Dante and Veronica:  We will pair these two for the session, in order to look at comparative hand function with one highly verbal and one non-verbal to see if any communicative cues can be observed in the non-speaking child (Dante).  Good passing and receiving actions with them together—used ball and pie tin and cars and tape on a mirror which is supposed to be a road for fingers to walk on… Dante did not use any words but increased the gestural nodding and leaning and pointing and sticking out his chin, which he does a lot, as if to use the face and chin as a third hand (also to hear?).  Floor games involving hand contact were poorly executed and did not motivate the children; table tasks which involve insertion, transferring from container to container occupied them most seriously.  The verbal toddler gave directions and bossed the non-verbal, Dante.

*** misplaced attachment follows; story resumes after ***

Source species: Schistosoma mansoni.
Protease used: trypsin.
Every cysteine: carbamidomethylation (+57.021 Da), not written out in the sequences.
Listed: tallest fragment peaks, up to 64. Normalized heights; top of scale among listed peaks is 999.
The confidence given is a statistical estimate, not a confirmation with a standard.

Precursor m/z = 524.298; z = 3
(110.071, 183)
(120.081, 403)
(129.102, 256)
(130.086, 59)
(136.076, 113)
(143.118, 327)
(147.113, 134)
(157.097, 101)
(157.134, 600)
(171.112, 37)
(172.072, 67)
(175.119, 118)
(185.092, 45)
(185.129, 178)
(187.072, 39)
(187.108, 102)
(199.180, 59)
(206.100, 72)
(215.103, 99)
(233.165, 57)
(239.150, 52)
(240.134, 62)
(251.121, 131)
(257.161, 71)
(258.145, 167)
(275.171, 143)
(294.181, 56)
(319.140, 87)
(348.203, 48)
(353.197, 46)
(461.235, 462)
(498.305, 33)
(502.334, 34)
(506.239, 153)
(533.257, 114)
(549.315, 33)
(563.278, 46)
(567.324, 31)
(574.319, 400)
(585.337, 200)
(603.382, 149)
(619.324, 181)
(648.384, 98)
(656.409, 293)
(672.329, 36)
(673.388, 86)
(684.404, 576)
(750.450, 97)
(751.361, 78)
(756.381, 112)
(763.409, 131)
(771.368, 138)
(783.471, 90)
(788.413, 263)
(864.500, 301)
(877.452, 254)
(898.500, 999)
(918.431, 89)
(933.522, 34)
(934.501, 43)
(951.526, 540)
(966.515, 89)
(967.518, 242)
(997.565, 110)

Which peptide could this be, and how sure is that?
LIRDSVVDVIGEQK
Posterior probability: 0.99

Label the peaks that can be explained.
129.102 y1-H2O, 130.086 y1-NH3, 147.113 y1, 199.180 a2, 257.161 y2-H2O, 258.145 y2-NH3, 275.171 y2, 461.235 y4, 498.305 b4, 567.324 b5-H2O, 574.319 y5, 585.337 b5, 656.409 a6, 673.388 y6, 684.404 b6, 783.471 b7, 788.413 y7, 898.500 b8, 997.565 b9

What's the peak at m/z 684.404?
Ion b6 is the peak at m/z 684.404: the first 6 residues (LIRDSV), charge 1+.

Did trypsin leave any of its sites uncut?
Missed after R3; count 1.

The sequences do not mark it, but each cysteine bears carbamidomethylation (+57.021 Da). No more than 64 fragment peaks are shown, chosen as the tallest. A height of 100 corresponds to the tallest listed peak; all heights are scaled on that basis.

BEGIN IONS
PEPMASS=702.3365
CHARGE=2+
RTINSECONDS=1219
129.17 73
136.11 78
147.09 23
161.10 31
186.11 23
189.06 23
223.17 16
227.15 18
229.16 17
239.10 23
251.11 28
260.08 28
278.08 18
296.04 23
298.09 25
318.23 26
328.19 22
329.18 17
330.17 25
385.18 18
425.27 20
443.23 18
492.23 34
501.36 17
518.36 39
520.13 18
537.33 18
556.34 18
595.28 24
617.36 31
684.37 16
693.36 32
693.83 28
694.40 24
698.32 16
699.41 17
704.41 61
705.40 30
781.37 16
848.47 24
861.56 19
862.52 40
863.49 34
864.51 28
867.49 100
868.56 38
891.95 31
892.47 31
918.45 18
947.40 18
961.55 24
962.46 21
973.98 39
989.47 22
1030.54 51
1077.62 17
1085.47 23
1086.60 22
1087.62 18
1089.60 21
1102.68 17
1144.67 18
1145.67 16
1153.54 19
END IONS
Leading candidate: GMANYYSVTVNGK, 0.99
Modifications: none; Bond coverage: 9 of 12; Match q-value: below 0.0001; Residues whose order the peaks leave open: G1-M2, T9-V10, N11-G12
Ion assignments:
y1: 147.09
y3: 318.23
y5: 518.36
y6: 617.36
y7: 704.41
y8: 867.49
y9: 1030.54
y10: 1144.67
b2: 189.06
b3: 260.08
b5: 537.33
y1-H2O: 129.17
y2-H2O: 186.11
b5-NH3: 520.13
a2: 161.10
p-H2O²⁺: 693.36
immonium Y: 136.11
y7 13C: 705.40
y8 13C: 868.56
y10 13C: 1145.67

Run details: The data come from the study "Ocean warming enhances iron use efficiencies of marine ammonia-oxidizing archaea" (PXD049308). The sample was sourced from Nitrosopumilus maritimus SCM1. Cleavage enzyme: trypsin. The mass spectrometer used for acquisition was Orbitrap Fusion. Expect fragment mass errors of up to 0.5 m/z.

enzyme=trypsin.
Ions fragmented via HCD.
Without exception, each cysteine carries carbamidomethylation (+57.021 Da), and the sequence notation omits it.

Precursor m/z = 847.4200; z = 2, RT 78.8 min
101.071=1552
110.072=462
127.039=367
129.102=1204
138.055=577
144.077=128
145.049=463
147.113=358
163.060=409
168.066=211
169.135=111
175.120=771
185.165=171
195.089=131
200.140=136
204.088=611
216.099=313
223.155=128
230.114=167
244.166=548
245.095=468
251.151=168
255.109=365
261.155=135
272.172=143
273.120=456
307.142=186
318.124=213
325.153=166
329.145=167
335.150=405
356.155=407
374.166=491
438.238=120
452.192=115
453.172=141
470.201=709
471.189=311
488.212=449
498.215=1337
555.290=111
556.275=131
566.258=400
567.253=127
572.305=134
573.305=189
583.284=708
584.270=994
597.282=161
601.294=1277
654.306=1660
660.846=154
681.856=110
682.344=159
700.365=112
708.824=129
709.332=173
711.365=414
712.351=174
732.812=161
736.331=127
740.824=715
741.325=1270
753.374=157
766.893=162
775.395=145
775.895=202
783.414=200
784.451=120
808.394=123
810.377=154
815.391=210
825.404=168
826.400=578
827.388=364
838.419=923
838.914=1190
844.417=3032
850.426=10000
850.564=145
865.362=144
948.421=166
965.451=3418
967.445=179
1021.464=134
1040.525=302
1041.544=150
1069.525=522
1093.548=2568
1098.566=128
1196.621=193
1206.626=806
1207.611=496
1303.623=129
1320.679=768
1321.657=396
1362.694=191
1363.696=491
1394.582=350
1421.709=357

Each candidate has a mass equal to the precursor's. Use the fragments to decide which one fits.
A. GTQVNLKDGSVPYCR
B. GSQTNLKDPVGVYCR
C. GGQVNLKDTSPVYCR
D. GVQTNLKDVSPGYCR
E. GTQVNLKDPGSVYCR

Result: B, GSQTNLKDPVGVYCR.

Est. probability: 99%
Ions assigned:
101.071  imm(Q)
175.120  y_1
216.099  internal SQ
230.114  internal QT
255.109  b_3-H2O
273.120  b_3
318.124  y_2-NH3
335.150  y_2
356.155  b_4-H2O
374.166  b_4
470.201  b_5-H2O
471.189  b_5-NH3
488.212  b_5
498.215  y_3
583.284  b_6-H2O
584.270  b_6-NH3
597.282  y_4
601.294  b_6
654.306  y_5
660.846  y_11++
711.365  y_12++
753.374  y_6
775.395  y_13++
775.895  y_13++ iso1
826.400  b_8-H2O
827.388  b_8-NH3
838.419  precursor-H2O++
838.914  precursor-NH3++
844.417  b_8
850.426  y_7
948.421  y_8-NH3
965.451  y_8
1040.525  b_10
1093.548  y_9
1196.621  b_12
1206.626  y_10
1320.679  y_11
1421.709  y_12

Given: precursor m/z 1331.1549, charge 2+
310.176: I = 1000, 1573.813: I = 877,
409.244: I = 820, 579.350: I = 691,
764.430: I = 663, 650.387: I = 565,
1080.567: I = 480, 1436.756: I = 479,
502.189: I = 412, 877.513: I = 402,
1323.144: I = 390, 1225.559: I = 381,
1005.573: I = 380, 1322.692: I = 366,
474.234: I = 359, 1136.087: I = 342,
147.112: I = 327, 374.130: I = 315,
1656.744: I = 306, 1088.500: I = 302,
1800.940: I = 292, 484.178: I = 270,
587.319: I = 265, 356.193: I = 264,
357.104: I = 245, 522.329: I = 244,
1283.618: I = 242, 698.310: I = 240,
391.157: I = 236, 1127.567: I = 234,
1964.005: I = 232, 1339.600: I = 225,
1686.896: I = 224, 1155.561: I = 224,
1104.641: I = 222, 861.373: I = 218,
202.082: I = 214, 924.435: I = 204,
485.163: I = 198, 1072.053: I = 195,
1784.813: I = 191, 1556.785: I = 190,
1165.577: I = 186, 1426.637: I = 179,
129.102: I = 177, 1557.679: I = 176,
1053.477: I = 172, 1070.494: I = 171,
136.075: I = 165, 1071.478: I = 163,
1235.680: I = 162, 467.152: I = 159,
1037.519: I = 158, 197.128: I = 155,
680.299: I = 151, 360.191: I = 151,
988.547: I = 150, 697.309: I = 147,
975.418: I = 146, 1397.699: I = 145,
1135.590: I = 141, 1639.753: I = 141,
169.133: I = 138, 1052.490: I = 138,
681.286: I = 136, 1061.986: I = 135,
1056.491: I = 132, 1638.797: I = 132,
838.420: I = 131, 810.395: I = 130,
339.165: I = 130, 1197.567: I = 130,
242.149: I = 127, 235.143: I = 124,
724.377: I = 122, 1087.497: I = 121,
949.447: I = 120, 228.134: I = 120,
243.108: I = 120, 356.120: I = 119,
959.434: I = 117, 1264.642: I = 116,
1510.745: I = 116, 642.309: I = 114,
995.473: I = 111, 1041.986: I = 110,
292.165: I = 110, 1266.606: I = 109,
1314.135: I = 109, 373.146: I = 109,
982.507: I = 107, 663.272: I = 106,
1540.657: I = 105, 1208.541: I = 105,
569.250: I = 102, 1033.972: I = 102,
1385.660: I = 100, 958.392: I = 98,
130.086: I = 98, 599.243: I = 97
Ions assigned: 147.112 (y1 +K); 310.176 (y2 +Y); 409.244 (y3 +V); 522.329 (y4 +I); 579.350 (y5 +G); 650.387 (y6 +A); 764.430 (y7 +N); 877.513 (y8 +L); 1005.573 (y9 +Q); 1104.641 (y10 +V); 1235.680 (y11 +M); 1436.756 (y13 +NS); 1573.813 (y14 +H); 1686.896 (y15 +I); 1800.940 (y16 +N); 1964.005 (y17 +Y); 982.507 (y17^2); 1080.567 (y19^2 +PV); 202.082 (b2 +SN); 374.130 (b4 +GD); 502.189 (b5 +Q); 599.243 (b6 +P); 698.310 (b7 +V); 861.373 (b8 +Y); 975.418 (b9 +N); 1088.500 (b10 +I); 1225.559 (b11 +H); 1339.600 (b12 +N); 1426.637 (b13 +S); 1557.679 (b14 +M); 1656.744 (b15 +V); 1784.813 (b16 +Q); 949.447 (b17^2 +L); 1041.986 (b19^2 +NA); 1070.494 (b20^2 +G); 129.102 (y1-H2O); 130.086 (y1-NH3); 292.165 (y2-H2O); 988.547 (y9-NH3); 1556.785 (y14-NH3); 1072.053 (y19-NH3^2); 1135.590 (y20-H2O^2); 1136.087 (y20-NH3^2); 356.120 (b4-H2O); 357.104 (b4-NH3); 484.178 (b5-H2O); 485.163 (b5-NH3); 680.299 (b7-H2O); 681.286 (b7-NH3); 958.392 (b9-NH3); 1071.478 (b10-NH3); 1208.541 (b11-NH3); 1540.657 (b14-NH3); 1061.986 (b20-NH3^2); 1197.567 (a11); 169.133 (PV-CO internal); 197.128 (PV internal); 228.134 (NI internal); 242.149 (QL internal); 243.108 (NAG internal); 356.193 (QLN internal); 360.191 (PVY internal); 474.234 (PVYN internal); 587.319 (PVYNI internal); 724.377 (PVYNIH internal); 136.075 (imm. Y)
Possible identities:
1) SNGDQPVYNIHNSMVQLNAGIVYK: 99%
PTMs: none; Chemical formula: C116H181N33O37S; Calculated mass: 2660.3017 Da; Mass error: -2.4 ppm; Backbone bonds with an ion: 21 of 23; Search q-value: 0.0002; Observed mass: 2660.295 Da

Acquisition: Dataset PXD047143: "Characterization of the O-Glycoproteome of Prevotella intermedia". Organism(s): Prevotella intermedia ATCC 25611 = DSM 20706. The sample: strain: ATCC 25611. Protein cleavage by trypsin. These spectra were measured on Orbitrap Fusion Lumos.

April:  Fades in and out of attending and manipulating; fascinated with multi-colored objects, so I directed her not through commands but through presentation of a series of rainbows I drew on paper; mother was very impressed with what she began to do; she stacked 2 cubes to get the colors; she played row-row, she clapped and nodded to rhythm of  my voice, she touched several adversive stimuli which she has previously refused.  She has a great deal of trouble with approach-contact-differentiation of digits—thumb in place-pick up sequence; she still does an enormous amount of finger-flicking and loose-dropping of fingers form the wrist, with the hands sort of dangling out in front of her in a listless, non-functioning position.  Mother and I talked about postural adjustment, 2-hand contact, getting the hands out in front, down, and ready to prehend, tactile-teaching sessions at home to get her used to new and novel as well as old and familiar stimuli and the importance of overcoming the adversive-response tendency which inhibits manual and cognitive manipulation.  I tried a visual acuity test on her which showed me nothing and interfered with her improved reaction to sitting and playing with her hands.